HRnet SIAS interview highlights

Adeline Sim, the Executive Director and Chief Corporate Officer of HRnet was recently interviewed by the Securities Investor Association of Singapore (SIAS). Three things stood out to me:

  1. Co-ownership driving growth and cost control
  2. Resilient but not recession proof
  3. Consistent organic and M&A growth


First, HRnet’s co-ownership plans has helped to make the company resilient and cost-conscious. 77% of HRnet shares are owned by employees so everyone is focused on growing profits. Unlike most listed companies, 10-15% of many HRNet subsidiaries are owned by employees. There are 37 co-owners now. The personal income of these 37 leaders are mainly driven by dividends from their equity stakes in the subsidiaries rather than their salary and they invest at least SGD300,000 each for the shares. This co-ownership culture leads to tight cost control.  There are no receptionists. Employees are happy to fly economy class and share hotel rooms because they are incentivised to maximise profits During the pandemic, HRnet subsidiaries were quick to pivot to new business opportunities such as providing flexible staffing for vaccination centres, hopsitals and temperature screening.


HRnet has performed well during the pandemic with the company remaining profitable. This is consistent with the company’s 30 year history where revenue and net profit reached new highs after each crisis. The company isn’t recession proof though because professional recruitment activity typically tapers off during periods of economic uncertainty.

HRnet has two advantages over its smaller peers during recessions. Firstly, the company has a huge cash position which allows the company to offer more flexible staffing resources during a recession. HRnet had to deploy SGD40 million of cash in the first half of 2021 because of a big jump in demand for temporary workers. Flexible staffing is capital intensive because recruiters have to pay their flexible staffing employees first and are typically paid by customers only 60 days later.

Secondly, HRnet is careful about providing flexible staffing services to customers with weaker credit profiles. Such customers may have to make payments upfront. HRnet’s profit sharing system is also helpful for aligning incentives among flexible staffing recruiters because gross profit sharing is based on cash profits and not accounting profit. As a result, HRnet recruiters are incentivized to ensure that their customers pay on time.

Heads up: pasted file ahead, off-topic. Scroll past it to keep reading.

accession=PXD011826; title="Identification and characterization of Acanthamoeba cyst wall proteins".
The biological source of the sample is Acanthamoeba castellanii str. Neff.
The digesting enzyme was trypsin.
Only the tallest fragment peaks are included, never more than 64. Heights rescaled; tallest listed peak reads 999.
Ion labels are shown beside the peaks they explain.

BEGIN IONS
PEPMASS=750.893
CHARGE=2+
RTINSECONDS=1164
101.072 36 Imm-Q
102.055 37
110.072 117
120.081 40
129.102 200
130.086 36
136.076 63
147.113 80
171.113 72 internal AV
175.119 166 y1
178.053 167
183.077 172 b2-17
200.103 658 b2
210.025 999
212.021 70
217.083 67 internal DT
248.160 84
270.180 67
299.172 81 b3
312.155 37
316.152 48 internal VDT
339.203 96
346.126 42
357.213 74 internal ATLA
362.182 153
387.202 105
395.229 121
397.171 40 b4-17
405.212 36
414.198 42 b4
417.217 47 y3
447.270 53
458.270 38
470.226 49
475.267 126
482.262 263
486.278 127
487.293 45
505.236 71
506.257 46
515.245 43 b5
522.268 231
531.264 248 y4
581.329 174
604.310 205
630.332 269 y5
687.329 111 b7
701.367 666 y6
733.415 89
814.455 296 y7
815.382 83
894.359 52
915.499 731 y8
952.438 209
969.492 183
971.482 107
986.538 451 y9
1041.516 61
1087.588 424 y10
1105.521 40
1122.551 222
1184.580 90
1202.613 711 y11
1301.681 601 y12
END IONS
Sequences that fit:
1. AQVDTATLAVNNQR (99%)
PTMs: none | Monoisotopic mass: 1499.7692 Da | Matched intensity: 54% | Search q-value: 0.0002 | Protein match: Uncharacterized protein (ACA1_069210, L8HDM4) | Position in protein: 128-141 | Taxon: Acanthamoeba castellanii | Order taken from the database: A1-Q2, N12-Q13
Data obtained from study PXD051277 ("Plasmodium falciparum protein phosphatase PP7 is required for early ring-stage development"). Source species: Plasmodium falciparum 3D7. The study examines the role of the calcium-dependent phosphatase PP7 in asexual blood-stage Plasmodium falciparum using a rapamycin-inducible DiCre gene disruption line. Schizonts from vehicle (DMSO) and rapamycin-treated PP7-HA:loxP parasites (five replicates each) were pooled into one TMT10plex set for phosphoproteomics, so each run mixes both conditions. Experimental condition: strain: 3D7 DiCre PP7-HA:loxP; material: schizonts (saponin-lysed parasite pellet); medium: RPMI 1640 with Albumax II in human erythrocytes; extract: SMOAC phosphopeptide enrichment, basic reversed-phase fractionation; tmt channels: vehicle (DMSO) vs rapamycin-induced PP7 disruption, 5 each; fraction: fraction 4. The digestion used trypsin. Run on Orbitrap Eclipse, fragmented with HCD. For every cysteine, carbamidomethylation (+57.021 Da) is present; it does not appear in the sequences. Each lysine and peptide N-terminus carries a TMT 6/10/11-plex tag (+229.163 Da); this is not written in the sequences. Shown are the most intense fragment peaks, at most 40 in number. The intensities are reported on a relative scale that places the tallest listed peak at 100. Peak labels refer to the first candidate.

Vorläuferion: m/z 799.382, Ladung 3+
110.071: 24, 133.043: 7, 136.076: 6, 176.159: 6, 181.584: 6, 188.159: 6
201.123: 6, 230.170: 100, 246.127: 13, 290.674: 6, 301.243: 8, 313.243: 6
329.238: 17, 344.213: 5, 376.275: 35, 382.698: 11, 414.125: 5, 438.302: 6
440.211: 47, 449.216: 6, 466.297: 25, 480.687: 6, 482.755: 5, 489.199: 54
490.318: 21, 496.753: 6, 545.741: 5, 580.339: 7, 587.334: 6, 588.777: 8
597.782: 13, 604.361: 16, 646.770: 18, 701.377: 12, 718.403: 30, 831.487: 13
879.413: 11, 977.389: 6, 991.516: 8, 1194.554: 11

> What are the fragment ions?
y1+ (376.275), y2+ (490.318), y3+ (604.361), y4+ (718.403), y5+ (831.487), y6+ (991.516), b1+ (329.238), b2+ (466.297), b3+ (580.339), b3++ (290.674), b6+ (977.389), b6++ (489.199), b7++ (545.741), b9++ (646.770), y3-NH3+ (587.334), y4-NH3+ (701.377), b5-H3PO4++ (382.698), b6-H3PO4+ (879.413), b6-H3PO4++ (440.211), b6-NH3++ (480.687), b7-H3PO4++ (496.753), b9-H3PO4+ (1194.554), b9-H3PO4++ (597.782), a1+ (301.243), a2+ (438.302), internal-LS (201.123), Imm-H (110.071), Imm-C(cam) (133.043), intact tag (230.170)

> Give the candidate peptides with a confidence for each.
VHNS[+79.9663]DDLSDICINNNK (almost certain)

Consistent growth

HRnet is keen to expand into more North Asia cities because of growing customer requirements. The company will only expand into new cities if existing customers request their presence and if they can find HRnet leaders who are willing to reloate to these new cities.

The company’s M&A track record has been mostly positive. New acquisitions in Jakarta (HRnet Rimbun), Shanghai (REForce) and Hong Kong (Center Point Personnel) have done well with these acquisitions seeing a 47% CAGR in net profit while the overall return on investment is 41%. Joint ventures with some acquired companies have also performed well. HRnet formed a Jakarta flexible staffing joint venture with HRnet Rimbun in 2020 and this joint venture was profitable within six months. HRnet is open to more M&A opportunities.

HRnet’s investment in Staffline, a UK flexible staffing company was the main exception to their good M&A track record. Staffline’s revenue and profit fell dramatically after their initial investment with the company losing important customers after Brexit. Staffline’s revenue recently improved which has resulted in HRnet increasing their position. HRnet currently owns 15% of Staffline.    

Closing thoughts:

I’m always impressed whenever I learn more about HRnet but I’m not sure if they have a moat. HRnet definitely has scale advantages because of their strong net cash balance sheet and profit-focused culture but there are other recruiters which are much larger than HRnet too. Culture is usually not viewed as a moat because it’s unclear if culture will persist once there’s a change of management. I think HRnet’s focus on cost control and resilient growth is likely to last as long as management maintains existing co-ownership and profit sharing plans.

I’m happy to keep watching my HRnet position before adding because most recruitment companies have cyclical earnings and are not known for being steady compounders. Robert Half is the main exception – their share price is up 478x since 1982. Can HRnet continue growing revenue at double digit rates? Their overseas units will have to keep growing because their Singapore operations seem mature.

What do you think? Did I miss out any recruitment companies which have been huge multi-baggers?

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